Institutional Bias, Risk, and Workers' Risk Aversion

By Doucouliagos, Chris | Journal of Economic Issues, December 1995 | Go to article overview

Institutional Bias, Risk, and Workers' Risk Aversion


Doucouliagos, Chris, Journal of Economic Issues


The collapse of central planning in Central and Eastern Europe has brought greater attention to labor-managed firms (LMFs) as alternatives to both Soviet-type enterprises and conventional capitalist firms. LMFs are firms where labor either holds positions of power or is the ultimate decision-making body. LMFs are democratic organizations; decision making is based on the democratic principle of one person, one vote. This differs sharply from decision making within conventional capitalist enterprises, where decision making is based on the undemocratic principle of one share, one vote.(1) LMFs are both owned and controlled by workers. Capital-managed firms (CMFs) are firms where labor holds little or no ownership and exercises no control (the dominant species), or where labor nominally owns the firm, but where control is vested in managerial elites (as is often the case with Employee Stock [or Share] Ownership Plans). Workers associated with LMFs are commonly referred to as members, while workers associated with CMFs are known as employees [see Ellerman 1990 for a fuller exposition].(2)

An often-cited, and quite popular, explanation for the dearth of LMFs is workers' risk aversion. Risk-averse workers are said to prefer the contractually fixed remuneration granted under employee status to the income fluctuations associated with membership with LMFs [see Meade 1972; Buck 1982; Drago 1986; Fanning and McCarthy 1986; Conte 1986; Ben-Ner 1988; Dreze 1993]. Thus, risk aversion shapes organizational design; workers are said to reveal a preference for organizations that insulate them from market fluctuations.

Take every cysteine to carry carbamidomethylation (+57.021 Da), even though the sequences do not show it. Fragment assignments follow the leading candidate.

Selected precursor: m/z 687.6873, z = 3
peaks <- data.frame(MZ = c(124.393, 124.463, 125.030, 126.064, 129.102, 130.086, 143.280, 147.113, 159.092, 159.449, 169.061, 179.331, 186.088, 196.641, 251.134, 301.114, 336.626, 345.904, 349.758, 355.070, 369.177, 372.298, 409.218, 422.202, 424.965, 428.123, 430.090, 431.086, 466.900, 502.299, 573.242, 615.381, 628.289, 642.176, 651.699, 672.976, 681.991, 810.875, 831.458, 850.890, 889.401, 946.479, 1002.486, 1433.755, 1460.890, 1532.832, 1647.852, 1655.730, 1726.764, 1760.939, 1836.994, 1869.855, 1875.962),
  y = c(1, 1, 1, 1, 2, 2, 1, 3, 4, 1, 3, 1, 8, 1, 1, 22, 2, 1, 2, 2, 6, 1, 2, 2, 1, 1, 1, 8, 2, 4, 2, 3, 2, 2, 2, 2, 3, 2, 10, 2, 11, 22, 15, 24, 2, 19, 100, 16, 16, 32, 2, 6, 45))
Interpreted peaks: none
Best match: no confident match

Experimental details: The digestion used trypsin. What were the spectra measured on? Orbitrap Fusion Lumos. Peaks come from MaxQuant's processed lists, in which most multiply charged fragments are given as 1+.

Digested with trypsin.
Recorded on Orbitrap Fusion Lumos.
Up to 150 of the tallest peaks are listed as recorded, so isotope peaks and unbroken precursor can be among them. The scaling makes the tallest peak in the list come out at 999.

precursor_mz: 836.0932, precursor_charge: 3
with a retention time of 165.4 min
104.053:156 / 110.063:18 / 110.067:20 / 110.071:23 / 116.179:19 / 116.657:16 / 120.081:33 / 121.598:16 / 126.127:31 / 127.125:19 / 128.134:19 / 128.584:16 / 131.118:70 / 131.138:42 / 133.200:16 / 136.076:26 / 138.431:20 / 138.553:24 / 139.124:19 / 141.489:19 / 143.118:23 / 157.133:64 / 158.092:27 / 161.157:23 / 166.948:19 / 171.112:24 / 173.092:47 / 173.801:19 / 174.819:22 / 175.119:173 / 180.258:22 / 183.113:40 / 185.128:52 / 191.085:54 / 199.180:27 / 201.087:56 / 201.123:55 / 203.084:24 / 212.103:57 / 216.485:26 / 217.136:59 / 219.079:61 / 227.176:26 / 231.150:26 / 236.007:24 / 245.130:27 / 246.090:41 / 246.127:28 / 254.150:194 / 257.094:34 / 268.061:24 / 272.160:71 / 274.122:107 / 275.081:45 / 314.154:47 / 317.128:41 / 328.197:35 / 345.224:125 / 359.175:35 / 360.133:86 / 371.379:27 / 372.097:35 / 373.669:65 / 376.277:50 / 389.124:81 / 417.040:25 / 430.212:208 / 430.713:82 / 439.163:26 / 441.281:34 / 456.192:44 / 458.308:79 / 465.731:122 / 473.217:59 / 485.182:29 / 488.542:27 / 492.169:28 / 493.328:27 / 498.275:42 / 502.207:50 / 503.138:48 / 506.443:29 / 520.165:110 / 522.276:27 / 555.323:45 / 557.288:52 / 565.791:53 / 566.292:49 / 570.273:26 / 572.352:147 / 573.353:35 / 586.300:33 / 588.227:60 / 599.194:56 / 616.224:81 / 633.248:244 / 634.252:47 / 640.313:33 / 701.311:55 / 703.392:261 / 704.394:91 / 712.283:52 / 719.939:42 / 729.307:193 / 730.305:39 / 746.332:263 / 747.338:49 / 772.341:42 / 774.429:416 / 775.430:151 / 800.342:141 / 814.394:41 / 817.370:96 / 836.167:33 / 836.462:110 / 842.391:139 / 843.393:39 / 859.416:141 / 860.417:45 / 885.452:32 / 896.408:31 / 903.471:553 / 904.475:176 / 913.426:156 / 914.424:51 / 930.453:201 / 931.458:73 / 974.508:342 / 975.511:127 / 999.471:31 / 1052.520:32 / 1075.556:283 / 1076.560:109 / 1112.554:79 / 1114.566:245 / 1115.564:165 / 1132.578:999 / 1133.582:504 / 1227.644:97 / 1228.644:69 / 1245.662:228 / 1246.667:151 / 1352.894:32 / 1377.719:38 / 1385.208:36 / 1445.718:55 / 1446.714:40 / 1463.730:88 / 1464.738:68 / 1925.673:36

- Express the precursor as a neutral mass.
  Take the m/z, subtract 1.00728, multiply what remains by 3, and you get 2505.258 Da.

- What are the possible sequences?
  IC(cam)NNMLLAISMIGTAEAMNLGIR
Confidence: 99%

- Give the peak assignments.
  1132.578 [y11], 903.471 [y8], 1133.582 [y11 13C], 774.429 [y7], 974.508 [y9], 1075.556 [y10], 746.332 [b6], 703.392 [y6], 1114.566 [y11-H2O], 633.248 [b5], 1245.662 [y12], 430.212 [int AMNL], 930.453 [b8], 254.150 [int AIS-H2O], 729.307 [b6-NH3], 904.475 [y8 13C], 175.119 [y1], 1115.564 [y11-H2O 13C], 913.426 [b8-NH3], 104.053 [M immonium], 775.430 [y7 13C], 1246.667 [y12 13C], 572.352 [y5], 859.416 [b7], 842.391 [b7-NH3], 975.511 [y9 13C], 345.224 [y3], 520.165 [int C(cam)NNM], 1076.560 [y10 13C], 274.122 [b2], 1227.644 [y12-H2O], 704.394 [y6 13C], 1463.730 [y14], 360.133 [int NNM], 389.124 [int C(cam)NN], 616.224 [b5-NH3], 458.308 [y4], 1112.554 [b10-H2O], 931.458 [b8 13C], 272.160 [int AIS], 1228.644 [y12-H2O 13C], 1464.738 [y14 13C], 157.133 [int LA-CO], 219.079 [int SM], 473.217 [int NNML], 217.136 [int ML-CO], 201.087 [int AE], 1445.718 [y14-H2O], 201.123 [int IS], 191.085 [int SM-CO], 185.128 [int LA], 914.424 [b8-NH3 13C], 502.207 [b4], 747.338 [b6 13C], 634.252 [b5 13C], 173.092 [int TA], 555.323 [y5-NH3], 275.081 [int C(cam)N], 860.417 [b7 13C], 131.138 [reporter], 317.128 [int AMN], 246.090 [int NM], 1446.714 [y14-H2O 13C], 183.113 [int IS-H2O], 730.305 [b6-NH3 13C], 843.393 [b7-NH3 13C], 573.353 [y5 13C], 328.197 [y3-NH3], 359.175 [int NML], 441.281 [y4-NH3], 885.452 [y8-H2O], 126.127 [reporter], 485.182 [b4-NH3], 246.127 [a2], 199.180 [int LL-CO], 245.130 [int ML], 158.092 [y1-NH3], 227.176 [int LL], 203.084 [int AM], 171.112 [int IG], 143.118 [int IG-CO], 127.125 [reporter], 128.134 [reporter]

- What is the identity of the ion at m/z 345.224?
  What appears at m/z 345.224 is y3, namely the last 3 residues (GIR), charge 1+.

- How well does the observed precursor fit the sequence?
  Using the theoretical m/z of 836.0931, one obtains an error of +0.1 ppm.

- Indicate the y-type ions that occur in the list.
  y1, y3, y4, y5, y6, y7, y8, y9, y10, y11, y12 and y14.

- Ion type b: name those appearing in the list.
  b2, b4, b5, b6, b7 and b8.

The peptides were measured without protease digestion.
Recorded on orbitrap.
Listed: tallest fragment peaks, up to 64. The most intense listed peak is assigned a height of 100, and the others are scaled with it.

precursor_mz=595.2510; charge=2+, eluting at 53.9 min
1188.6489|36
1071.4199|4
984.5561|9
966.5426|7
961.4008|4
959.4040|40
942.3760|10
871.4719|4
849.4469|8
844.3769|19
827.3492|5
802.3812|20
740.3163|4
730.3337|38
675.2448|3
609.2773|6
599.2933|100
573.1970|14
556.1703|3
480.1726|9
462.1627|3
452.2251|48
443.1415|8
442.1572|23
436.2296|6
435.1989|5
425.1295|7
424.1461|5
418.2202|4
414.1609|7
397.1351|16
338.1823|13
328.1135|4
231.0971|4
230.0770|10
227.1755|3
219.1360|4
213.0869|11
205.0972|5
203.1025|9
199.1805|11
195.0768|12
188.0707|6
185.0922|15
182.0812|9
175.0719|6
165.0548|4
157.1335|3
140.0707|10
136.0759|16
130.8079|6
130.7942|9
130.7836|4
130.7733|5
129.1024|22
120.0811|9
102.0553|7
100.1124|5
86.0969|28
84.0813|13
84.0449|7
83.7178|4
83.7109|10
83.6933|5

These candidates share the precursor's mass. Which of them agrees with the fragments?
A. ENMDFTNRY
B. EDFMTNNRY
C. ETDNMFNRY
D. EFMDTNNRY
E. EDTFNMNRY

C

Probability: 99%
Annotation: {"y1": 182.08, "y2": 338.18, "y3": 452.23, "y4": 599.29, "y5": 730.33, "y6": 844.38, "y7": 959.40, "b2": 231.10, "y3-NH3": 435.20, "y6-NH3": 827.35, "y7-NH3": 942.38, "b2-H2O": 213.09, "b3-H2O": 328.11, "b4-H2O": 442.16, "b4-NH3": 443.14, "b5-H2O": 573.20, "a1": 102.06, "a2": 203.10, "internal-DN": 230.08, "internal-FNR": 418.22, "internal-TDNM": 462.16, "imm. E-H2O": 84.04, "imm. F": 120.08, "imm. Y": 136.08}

LMFs are generally believed to be a more risky option for workers. However, this paper argues that while some risks are intrinsic to the nature of entrepreneurship, other risks associated with alternative organization structures are correlated with the prevailing institutional arrangements and entrepreneurial climate. Further, while risk aversion is a natural behavioral trait, the degree of risk aversion is also shaped by the prevailing institutions. All societies develop a set of institutions that reinforce the status quo. The prevailing institutions reinforce the reproduction of CMFs and hinder the formation of LMFs. This institutional bias, rather than market fluctuations, may be the main driving force behind the actual and perceived risks associated with LMFs and workers' risk aversion against LMFs. Institutional reform is thus vital to both reducing risk and the degree of worker risk aversion, and hence to the development of democratically managed firms.

Income and Risk in the LMF and CMF

To aid exposition, assume that workers face the choice of one of two organizational modes: either membership status (association with LMFs) or employee status (employment in CMFs).(3) Both of these options can be assumed to be equally technically and allocatively efficient. There are three reasons for this. First, this assumption is valid for exposition purposes. This paper argues that even if LMFs are equally efficient as CMFs, they may be scarce because of institutional bias; the formation of LMFs is limited for other than efficiency considerations. Second, there are sound theoretical arguments in favor of this proposition. Third, there is ample evidence to support it.

The mainstream economics view of workers' enterprises draws on the Ward-Vanek-Meade model [from Ward 1958; Vanek 1970; Meade 1972], which generates a number of inefficiencies and "perversities" associated with labor-management. This model assumes that members of a LMF maximize revenue per worker (an average) while the CMF maximizes total profit. Thus, for example, as product price increases, the CMF expands output and employment, while the LMF reduces employment in order to increase revenue per existing worker even further. It is surprising that many authors continue to subscribe to this model, given that there are thousands of successful LMFs, that there is no evidence for this sort of perverse behavior, and that the model assumes that workers will retrench each other when market conditions improve! …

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